He said that German society has no understanding of the crimes being committed in the east of our continent. It’s time to fix it.

He stressed that remembering the past is not about imposing shame, but about building a better future. Although the memory of the atrocities of the war weighs heavily on Germans as descendants of those who committed atrocities, Steinmeier sees a special responsibility for Germans to bring peace and understanding to today’s world.

It’s not easy for someone to remember the horrors of the past. But repressing the memories, not admitting guilt, doesn’t make it any easier, he said. Only those who learn to understand the traces of the past in the present can help shape a future that avoids war, rejects tyranny and enables peaceful coexistence in freedom.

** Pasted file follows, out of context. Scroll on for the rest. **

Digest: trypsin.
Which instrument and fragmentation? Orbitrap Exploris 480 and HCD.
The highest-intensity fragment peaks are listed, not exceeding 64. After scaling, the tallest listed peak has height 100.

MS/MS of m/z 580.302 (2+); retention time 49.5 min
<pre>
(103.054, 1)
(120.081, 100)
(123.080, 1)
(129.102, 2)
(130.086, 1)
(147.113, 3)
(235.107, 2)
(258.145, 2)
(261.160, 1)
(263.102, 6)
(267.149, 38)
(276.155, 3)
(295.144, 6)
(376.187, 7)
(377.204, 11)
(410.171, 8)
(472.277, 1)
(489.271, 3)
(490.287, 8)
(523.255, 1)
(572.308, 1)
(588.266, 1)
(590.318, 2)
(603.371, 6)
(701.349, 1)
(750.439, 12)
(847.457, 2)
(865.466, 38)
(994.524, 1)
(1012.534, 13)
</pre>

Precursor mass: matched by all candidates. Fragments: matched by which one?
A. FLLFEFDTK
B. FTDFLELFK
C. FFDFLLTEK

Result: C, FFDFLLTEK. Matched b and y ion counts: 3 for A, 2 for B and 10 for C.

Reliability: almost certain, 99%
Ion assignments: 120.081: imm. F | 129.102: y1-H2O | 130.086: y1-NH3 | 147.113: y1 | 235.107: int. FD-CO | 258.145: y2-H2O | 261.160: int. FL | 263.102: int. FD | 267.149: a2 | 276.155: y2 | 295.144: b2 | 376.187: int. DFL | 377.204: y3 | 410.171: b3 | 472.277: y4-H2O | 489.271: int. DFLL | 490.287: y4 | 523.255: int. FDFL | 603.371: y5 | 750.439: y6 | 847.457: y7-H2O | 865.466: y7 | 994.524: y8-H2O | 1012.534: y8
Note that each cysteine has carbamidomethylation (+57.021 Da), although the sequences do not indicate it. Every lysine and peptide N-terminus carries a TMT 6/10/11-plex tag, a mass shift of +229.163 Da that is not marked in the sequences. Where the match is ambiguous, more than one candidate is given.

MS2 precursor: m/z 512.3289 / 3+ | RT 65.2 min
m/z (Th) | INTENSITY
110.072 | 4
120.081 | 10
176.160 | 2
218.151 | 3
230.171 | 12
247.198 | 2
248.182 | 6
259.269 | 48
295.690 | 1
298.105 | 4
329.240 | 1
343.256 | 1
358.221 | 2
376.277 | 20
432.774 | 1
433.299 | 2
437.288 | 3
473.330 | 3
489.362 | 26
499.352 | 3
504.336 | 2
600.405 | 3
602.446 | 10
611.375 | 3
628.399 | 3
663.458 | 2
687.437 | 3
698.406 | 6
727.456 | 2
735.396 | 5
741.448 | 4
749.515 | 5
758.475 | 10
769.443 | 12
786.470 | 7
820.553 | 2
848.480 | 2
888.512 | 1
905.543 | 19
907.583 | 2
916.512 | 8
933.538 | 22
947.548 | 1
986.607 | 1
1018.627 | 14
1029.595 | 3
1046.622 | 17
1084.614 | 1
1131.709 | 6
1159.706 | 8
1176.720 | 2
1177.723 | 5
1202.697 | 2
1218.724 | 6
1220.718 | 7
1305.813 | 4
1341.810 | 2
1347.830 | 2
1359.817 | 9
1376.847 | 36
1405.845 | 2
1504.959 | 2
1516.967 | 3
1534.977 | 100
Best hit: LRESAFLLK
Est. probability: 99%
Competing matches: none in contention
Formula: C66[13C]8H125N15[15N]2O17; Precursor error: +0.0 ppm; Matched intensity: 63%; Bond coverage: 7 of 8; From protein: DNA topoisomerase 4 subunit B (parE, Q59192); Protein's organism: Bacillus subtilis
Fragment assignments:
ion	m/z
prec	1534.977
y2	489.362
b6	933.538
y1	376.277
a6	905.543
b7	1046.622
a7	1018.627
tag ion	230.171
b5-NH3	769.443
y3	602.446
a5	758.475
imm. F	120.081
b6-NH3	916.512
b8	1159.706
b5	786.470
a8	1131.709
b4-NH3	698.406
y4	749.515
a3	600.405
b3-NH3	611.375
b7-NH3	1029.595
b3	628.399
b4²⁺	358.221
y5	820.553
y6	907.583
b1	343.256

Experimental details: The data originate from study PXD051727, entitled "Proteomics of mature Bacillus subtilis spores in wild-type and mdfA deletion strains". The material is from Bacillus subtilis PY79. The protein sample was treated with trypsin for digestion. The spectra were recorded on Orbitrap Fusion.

Steinmeier also stressed that the willingness of Eastern European states to forgive Germany made reconciliation possible today. The fact that Germans are now welcome in Belarus, Ukraine or Russia is a miracle, he said.

In Russia six years ago, Steinmeier said, he was greeted by a large crowd of veterans – proudly dressed in their overstuffed uniforms, hands raised in military salute and tears in their eyes. He described it as one of the most touching and indelible memories of my life.

What I’m saying to you today is this: On this day when we remember the millions and millions of dead, let us also remember how precious is the reconciliation that has grown from the graves of the fallen, he said.

This gift of reconciliation comes with great responsibility for Germany. We are willing and must do everything in our power to defend international law and territorial integrity on this continent and to seek peace with and between the successor states of the former Soviet Union.

I bow in mourning to the Ukrainian, Belarusian and Russian victims – to all the victims of the former Soviet Union, Steinmeier said at the end of his speech. MH